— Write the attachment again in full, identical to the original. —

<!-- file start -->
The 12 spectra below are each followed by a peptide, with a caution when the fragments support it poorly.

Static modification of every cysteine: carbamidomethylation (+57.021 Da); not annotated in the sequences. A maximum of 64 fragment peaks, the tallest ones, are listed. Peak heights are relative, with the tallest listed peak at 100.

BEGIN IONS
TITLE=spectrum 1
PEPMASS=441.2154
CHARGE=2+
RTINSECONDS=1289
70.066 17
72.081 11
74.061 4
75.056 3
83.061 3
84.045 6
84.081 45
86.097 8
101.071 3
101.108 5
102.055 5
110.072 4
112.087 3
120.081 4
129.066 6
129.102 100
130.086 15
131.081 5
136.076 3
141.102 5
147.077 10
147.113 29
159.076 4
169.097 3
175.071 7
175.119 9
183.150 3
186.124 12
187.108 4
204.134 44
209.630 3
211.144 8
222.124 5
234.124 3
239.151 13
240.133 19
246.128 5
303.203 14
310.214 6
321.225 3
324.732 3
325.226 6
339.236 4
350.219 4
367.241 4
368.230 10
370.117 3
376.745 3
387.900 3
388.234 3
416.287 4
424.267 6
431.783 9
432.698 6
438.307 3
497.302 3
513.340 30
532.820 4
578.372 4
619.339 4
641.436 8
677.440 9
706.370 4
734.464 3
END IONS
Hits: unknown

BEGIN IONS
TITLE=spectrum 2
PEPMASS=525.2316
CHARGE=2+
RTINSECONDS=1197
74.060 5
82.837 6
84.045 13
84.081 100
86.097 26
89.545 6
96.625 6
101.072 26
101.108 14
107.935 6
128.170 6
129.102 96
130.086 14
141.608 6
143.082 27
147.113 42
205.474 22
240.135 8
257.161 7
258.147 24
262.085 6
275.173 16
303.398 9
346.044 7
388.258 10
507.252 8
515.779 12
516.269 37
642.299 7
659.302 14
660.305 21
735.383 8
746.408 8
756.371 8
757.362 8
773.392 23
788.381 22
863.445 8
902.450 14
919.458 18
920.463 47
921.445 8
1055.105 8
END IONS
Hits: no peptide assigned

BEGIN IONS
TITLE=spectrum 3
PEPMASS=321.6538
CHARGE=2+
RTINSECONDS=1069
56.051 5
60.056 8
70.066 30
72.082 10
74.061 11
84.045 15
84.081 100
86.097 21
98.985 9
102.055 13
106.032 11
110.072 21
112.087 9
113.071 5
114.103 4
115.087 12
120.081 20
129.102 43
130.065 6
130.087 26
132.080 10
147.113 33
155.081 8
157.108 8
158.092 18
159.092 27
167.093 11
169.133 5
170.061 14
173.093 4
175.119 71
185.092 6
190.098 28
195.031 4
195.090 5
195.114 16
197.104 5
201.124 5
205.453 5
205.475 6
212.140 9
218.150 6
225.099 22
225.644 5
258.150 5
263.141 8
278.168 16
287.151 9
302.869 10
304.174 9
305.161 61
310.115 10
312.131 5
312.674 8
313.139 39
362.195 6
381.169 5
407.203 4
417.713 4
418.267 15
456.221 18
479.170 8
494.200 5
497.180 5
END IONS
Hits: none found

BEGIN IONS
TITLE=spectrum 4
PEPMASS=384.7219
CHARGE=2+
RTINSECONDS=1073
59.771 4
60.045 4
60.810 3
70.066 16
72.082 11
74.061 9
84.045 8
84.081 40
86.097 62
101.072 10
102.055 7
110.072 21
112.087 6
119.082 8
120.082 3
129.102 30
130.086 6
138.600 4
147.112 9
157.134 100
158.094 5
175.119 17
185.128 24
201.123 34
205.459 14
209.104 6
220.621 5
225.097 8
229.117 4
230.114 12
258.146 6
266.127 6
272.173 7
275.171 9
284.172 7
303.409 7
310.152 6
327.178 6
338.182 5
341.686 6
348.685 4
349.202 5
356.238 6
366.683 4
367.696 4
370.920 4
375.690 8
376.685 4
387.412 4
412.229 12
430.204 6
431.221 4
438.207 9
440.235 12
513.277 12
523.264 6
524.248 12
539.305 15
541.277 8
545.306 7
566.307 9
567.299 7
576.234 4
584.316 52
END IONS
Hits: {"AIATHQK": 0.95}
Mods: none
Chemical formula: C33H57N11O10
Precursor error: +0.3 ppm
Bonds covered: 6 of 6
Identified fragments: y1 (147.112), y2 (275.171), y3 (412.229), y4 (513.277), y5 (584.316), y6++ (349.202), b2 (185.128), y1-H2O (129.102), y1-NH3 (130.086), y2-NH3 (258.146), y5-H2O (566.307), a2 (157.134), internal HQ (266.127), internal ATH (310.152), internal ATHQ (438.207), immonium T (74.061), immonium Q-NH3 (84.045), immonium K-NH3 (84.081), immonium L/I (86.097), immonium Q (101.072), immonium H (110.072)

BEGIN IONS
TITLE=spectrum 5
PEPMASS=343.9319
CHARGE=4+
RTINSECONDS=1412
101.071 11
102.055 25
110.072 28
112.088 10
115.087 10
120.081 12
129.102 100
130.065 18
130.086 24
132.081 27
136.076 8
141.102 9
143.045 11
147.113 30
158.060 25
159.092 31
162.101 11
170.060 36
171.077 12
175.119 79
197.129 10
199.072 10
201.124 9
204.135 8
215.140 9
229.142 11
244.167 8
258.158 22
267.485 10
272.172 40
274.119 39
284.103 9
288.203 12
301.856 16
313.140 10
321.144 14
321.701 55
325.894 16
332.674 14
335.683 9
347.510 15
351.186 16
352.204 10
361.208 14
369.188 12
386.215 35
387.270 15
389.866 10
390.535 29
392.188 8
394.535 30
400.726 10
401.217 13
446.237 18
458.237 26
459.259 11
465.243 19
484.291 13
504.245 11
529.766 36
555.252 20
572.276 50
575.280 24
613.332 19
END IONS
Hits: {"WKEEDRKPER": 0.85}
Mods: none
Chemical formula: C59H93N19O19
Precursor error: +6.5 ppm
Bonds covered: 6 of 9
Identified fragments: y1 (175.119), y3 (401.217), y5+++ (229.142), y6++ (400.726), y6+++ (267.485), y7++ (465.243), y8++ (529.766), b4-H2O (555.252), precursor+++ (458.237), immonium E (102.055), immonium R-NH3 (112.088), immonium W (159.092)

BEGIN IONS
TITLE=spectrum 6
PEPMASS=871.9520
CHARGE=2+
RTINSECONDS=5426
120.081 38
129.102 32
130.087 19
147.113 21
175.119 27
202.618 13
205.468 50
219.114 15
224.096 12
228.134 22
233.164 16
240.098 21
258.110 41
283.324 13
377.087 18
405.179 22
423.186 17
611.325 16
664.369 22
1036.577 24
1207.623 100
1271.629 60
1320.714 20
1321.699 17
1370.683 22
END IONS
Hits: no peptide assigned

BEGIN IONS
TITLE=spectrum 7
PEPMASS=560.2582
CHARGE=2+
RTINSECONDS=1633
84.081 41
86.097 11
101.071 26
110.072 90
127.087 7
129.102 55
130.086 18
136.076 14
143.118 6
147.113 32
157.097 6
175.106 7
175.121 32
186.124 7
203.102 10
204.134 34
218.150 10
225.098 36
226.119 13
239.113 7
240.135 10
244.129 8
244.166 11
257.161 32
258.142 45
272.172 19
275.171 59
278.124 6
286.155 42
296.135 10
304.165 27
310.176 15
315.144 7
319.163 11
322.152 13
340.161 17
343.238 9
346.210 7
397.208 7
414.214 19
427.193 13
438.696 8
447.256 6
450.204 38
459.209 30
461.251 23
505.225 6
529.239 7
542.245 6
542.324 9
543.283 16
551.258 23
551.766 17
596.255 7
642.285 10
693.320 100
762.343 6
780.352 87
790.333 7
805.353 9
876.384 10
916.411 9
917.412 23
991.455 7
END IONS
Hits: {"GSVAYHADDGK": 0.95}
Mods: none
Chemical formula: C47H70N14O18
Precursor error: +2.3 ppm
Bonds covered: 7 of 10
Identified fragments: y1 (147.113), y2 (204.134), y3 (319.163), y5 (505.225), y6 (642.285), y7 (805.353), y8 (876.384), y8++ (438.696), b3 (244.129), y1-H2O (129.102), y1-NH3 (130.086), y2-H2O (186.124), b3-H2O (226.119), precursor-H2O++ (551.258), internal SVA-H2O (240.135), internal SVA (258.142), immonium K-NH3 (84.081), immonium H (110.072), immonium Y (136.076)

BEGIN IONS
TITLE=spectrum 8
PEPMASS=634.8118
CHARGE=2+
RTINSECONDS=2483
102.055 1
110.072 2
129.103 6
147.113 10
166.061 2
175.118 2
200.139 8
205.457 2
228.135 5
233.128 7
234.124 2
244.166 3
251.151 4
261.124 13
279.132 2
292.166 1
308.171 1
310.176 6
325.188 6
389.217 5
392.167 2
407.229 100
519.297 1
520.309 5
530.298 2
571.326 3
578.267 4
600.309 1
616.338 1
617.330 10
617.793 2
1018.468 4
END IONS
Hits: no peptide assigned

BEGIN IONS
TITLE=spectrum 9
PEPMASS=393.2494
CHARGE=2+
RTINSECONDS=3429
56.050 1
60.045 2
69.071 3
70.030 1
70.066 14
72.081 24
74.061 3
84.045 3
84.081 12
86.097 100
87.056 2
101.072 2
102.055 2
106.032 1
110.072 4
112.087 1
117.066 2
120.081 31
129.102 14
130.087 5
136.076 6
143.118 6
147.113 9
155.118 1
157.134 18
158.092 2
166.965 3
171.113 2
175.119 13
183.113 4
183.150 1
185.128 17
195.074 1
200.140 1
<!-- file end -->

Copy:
The 12 spectra below are each followed by a peptide, with a caution when the fragments support it poorly.

Static modification of every cysteine: carbamidomethylation (+57.021 Da); not annotated in the sequences. A maximum of 64 fragment peaks, the tallest ones, are listed. Peak heights are relative, with the tallest listed peak at 100.

BEGIN IONS
TITLE=spectrum 1
PEPMASS=441.2154
CHARGE=2+
RTINSECONDS=1289
70.066 17
72.081 11
74.061 4
75.056 3
83.061 3
84.045 6
84.081 45
86.097 8
101.071 3
101.108 5
102.055 5
110.072 4
112.087 3
120.081 4
129.066 6
129.102 100
130.086 15
131.081 5
136.076 3
141.102 5
147.077 10
147.113 29
159.076 4
169.097 3
175.071 7
175.119 9
183.150 3
186.124 12
187.108 4
204.134 44
209.630 3
211.144 8
222.124 5
234.124 3
239.151 13
240.133 19
246.128 5
303.203 14
310.214 6
321.225 3
324.732 3
325.226 6
339.236 4
350.219 4
367.241 4
368.230 10
370.117 3
376.745 3
387.900 3
388.234 3
416.287 4
424.267 6
431.783 9
432.698 6
438.307 3
497.302 3
513.340 30
532.820 4
578.372 4
619.339 4
641.436 8
677.440 9
706.370 4
734.464 3
END IONS
Hits: unknown

BEGIN IONS
TITLE=spectrum 2
PEPMASS=525.2316
CHARGE=2+
RTINSECONDS=1197
74.060 5
82.837 6
84.045 13
84.081 100
86.097 26
89.545 6
96.625 6
101.072 26
101.108 14
107.935 6
128.170 6
129.102 96
130.086 14
141.608 6
143.082 27
147.113 42
205.474 22
240.135 8
257.161 7
258.147 24
262.085 6
275.173 16
303.398 9
346.044 7
388.258 10
507.252 8
515.779 12
516.269 37
642.299 7
659.302 14
660.305 21
735.383 8
746.408 8
756.371 8
757.362 8
773.392 23
788.381 22
863.445 8
902.450 14
919.458 18
920.463 47
921.445 8
1055.105 8
END IONS
Hits: no peptide assigned

BEGIN IONS
TITLE=spectrum 3
PEPMASS=321.6538
CHARGE=2+
RTINSECONDS=1069
56.051 5
60.056 8
70.066 30
72.082 10
74.061 11
84.045 15
84.081 100
86.097 21
98.985 9
102.055 13
106.032 11
110.072 21
112.087 9
113.071 5
114.103 4
115.087 12
120.081 20
129.102 43
130.065 6
130.087 26
132.080 10
147.113 33
155.081 8
157.108 8
158.092 18
159.092 27
167.093 11
169.133 5
170.061 14
173.093 4
175.119 71
185.092 6
190.098 28
195.031 4
195.090 5
195.114 16
197.104 5
201.124 5
205.453 5
205.475 6
212.140 9
218.150 6
225.099 22
225.644 5
258.150 5
263.141 8
278.168 16
287.151 9
302.869 10
304.174 9
305.161 61
310.115 10
312.131 5
312.674 8
313.139 39
362.195 6
381.169 5
407.203 4
417.713 4
418.267 15
456.221 18
479.170 8
494.200 5
497.180 5
END IONS
Hits: none found

BEGIN IONS
TITLE=spectrum 4
PEPMASS=384.7219
CHARGE=2+
RTINSECONDS=1073
59.771 4
60.045 4
60.810 3
70.066 16
72.082 11
74.061 9
84.045 8
84.081 40
86.097 62
101.072 10
102.055 7
110.072 21
112.087 6
119.082 8
120.082 3
129.102 30
130.086 6
138.600 4
147.112 9
157.134 100
158.094 5
175.119 17
185.128 24
201.123 34
205.459 14
209.104 6
220.621 5
225.097 8
229.117 4
230.114 12
258.146 6
266.127 6
272.173 7
275.171 9
284.172 7
303.409 7
310.152 6
327.178 6
338.182 5
341.686 6
348.685 4
349.202 5
356.238 6
366.683 4
367.696 4
370.920 4
375.690 8
376.685 4
387.412 4
412.229 12
430.204 6
431.221 4
438.207 9
440.235 12
513.277 12
523.264 6
524.248 12
539.305 15
541.277 8
545.306 7
566.307 9
567.299 7
576.234 4
584.316 52
END IONS
Hits: {"AIATHQK": 0.95}
Mods: none
Chemical formula: C33H57N11O10
Precursor error: +0.3 ppm
Bonds covered: 6 of 6
Identified fragments: y1 (147.112), y2 (275.171), y3 (412.229), y4 (513.277), y5 (584.316), y6++ (349.202), b2 (185.128), y1-H2O (129.102), y1-NH3 (130.086), y2-NH3 (258.146), y5-H2O (566.307), a2 (157.134), internal HQ (266.127), internal ATH (310.152), internal ATHQ (438.207), immonium T (74.061), immonium Q-NH3 (84.045), immonium K-NH3 (84.081), immonium L/I (86.097), immonium Q (101.072), immonium H (110.072)

BEGIN IONS
TITLE=spectrum 5
PEPMASS=343.9319
CHARGE=4+
RTINSECONDS=1412
101.071 11
102.055 25
110.072 28
112.088 10
115.087 10
120.081 12
129.102 100
130.065 18
130.086 24
132.081 27
136.076 8
141.102 9
143.045 11
147.113 30
158.060 25
159.092 31
162.101 11
170.060 36
171.077 12
175.119 79
197.129 10
199.072 10
201.124 9
204.135 8
215.140 9
229.142 11
244.167 8
258.158 22
267.485 10
272.172 40
274.119 39
284.103 9
288.203 12
301.856 16
313.140 10
321.144 14
321.701 55
325.894 16
332.674 14
335.683 9
347.510 15
351.186 16
352.204 10
361.208 14
369.188 12
386.215 35
387.270 15
389.866 10
390.535 29
392.188 8
394.535 30
400.726 10
401.217 13
446.237 18
458.237 26
459.259 11
465.243 19
484.291 13
504.245 11
529.766 36
555.252 20
572.276 50
575.280 24
613.332 19
END IONS
Hits: {"WKEEDRKPER": 0.85}
Mods: none
Chemical formula: C59H93N19O19
Precursor error: +6.5 ppm
Bonds covered: 6 of 9
Identified fragments: y1 (175.119), y3 (401.217), y5+++ (229.142), y6++ (400.726), y6+++ (267.485), y7++ (465.243), y8++ (529.766), b4-H2O (555.252), precursor+++ (458.237), immonium E (102.055), immonium R-NH3 (112.088), immonium W (159.092)

BEGIN IONS
TITLE=spectrum 6
PEPMASS=871.9520
CHARGE=2+
RTINSECONDS=5426
120.081 38
129.102 32
130.087 19
147.113 21
175.119 27
202.618 13
205.468 50
219.114 15
224.096 12
228.134 22
233.164 16
240.098 21
258.110 41
283.324 13
377.087 18
405.179 22
423.186 17
611.325 16
664.369 22
1036.577 24
1207.623 100
1271.629 60
1320.714 20
1321.699 17
1370.683 22
END IONS
Hits: no peptide assigned

BEGIN IONS
TITLE=spectrum 7
PEPMASS=560.2582
CHARGE=2+
RTINSECONDS=1633
84.081 41
86.097 11
101.071 26
110.072 90
127.087 7
129.102 55
130.086 18
136.076 14
143.118 6
147.113 32
157.097 6
175.106 7
175.121 32
186.124 7
203.102 10
204.134 34
218.150 10
225.098 36
226.119 13
239.113 7
240.135 10
244.129 8
244.166 11
257.161 32
258.142 45
272.172 19
275.171 59
278.124 6
286.155 42
296.135 10
304.165 27
310.176 15
315.144 7
319.163 11
322.152 13
340.161 17
343.238 9
346.210 7
397.208 7
414.214 19
427.193 13
438.696 8
447.256 6
450.204 38
459.209 30
461.251 23
505.225 6
529.239 7
542.245 6
542.324 9
543.283 16
551.258 23
551.766 17
596.255 7
642.285 10
693.320 100
762.343 6
780.352 87
790.333 7
805.353 9
876.384 10
916.411 9
917.412 23
991.455 7
END IONS
Hits: {"GSVAYHADDGK": 0.95}
Mods: none
Chemical formula: C47H70N14O18
Precursor error: +2.3 ppm
Bonds covered: 7 of 10
Identified fragments: y1 (147.113), y2 (204.134), y3 (319.163), y5 (505.225), y6 (642.285), y7 (805.353), y8 (876.384), y8++ (438.696), b3 (244.129), y1-H2O (129.102), y1-NH3 (130.086), y2-H2O (186.124), b3-H2O (226.119), precursor-H2O++ (551.258), internal SVA-H2O (240.135), internal SVA (258.142), immonium K-NH3 (84.081), immonium H (110.072), immonium Y (136.076)

BEGIN IONS
TITLE=spectrum 8
PEPMASS=634.8118
CHARGE=2+
RTINSECONDS=2483
102.055 1
110.072 2
129.103 6
147.113 10
166.061 2
175.118 2
200.139 8
205.457 2
228.135 5
233.128 7
234.124 2
244.166 3
251.151 4
261.124 13
279.132 2
292.166 1
308.171 1
310.176 6
325.188 6
389.217 5
392.167 2
407.229 100
519.297 1
520.309 5
530.298 2
571.326 3
578.267 4
600.309 1
616.338 1
617.330 10
617.793 2
1018.468 4
END IONS
Hits: no peptide assigned

BEGIN IONS
TITLE=spectrum 9
PEPMASS=393.2494
CHARGE=2+
RTINSECONDS=3429
56.050 1
60.045 2
69.071 3
70.030 1
70.066 14
72.081 24
74.061 3
84.045 3
84.081 12
86.097 100
87.056 2
101.072 2
102.055 2
106.032 1
110.072 4
112.087 1
117.066 2
120.081 31
129.102 14
130.087 5
136.076 6
143.118 6
147.113 9
155.118 1
157.134 18
158.092 2
166.965 3
171.113 2
175.119 13
183.113 4
183.150 1
185.128 17
195.074 1
200.140 1